How Can Therapist Help Black Lives Matter

From 2019 to 2020, there has been a 93% increase in the number of people taking anxiety screens. Between COVID isolations, elections, and social and racial inequities brought into awareness for many by the Black Live Matter movement, it’s no wonder that Black Americans faced more mental health challenges in the past year than ever before. And as a therapist, you may also be tasked with helping your clients navigate these new challenges.

But how can therapists help BLM? Therapists are in a unique position to make it clear that black lives do indeed matter. With training in group systems and intergenerational racial trauma struggles, therapists of all racial backgrounds can help clients. They can do this both individually and in their community through empowerment, advocacy work, education, and continued multicultural training.

Regardless of race, practicing a social justice-focused therapeutic modality can help. If you’re a therapist wondering how you can help the Black Lives Matter movement, read on.

therapists helping black lives Therapy Group of DC

Empowerment

Black Americans need support and empowerment. From the nation’s history of enslavement to daily racial injustices in modern life, there are evident inequities that black Americans face that require more in-depth conversations and changes. The task of changing the longstanding systemic inequalities in this country can feel daunting and, for many, has been the cause of increased anxiety and feelings of worthlessness.

If you’re a therapist looking to help the black community and care about racial justice, start by being honest with your clients. Maybe you’re a white person working in private practice in New York City or a white man practicing at a community health center in Minneapolis, South Carolina, Charleston, or Ferguson. Admit to yourself where you lack experience with the movement and acknowledge your privilege. Regardless of your racial background or where you practice, learning as much as you can about empowerment tools now can help. Become an ally.

Consider your therapeutic modality and theoretical orientation. Is it contemporary? Is it client-driven? Is it culturally competent and evidence-based? Are you trained in group systemics? All of these things, including looking at your own social lens and biases will matter more than ever when helping clients impacted by the issues brought to awareness by BLM and their impact on motivation and self-worth. If you’re seeing areas of weakness, consider further training, supervision, or reading cultural critiques of your modality and theoretical orientation.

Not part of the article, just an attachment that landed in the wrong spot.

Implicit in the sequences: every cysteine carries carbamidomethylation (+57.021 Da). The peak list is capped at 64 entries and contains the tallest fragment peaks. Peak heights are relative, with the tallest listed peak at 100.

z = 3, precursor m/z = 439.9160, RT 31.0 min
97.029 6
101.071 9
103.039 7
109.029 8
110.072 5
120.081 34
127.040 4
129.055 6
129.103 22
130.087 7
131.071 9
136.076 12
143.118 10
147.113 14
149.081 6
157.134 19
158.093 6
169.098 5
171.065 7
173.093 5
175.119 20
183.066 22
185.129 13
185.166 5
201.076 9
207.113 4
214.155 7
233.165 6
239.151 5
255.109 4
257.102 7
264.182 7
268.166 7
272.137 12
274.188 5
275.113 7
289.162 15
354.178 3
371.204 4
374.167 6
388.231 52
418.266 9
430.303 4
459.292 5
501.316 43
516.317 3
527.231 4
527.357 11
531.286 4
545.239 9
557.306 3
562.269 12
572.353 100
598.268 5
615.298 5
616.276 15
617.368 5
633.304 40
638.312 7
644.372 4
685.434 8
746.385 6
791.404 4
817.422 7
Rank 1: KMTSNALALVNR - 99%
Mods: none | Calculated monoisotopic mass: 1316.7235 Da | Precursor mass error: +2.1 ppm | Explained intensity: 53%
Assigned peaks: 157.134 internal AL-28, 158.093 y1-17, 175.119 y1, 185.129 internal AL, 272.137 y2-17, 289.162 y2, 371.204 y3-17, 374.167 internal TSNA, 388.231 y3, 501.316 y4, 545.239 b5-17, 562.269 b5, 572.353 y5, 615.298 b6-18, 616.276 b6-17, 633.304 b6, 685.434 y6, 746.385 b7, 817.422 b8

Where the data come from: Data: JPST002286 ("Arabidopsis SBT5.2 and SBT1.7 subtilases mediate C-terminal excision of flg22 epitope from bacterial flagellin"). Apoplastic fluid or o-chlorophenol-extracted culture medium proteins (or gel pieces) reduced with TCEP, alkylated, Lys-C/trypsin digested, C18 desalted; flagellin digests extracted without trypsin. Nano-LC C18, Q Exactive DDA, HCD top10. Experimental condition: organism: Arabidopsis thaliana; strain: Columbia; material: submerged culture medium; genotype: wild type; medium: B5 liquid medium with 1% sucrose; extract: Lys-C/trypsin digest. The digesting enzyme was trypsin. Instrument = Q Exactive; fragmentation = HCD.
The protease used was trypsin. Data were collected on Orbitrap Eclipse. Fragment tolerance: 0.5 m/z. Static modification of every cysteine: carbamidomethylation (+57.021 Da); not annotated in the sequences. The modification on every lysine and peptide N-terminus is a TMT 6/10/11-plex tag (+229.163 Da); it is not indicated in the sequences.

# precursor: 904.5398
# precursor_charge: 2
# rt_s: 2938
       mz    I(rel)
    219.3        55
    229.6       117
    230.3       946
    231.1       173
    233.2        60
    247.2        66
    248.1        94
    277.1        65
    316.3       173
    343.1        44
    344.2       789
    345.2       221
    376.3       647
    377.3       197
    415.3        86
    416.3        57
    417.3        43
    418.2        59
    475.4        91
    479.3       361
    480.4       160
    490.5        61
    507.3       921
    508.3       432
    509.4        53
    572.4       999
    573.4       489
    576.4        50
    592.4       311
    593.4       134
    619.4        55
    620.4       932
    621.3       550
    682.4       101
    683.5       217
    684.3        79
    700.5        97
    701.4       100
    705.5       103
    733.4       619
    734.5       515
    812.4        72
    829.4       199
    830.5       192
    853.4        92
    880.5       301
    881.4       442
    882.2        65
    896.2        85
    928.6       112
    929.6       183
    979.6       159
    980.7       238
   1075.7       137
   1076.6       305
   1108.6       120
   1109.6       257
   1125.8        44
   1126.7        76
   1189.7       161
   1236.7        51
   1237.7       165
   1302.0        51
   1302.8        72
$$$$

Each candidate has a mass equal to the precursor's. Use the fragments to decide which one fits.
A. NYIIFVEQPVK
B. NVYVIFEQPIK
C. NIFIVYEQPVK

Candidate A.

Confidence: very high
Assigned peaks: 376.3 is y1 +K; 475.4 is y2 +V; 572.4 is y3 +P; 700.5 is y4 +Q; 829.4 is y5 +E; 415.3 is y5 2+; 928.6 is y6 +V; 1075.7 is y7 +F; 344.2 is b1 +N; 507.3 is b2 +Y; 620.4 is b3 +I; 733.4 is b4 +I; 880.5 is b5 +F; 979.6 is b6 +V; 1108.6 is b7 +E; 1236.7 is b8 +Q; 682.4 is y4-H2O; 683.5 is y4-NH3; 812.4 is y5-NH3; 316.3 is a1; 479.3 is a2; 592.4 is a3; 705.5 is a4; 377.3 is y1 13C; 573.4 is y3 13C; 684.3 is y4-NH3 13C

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Advocacy Work

While you can show your support by attending rallies for racial equality and police reform, there are many other ways you can use your professional skills to advocate for the Black Lives Matter causes. Join organizations that are increasing access to quality mental health care to underserved communities. This can help you learn to more accurately diagnose patients and better understand the nuances of the BLM movement. Consider ways to use your agency’s social media platform, provide educational materials, and raise awareness for BLM.

Continued Training and Bias Identification

Seek more training in equity and inclusion, shooting trauma, trauma-specific to black men, anxiety related to African Americans throughout the generations, and more. Helping black communities is not only done through highly visible roles such as a community organizer but also in one-on-one conversations in a therapy session.

Your work with black clients matters. In helping black people to feel more empowered, you’re giving them the tools they need to advocate for themselves after generations of systemic racial disadvantages. If you’re uncertain about your ability to help clients who struggle with racial issues, be honest about it. Identify your own biases and areas where you lack knowledge and get training to expand your social lens. If you don’t feel you’re a good match to help the Black Lives Matter movement, send clients to others you feel could help more. 

In the meantime, if you’re a black person looking for help, reach out. To locate a therapist who specializes in working with marginalized people, including many in our practice at the Therapy Group of DC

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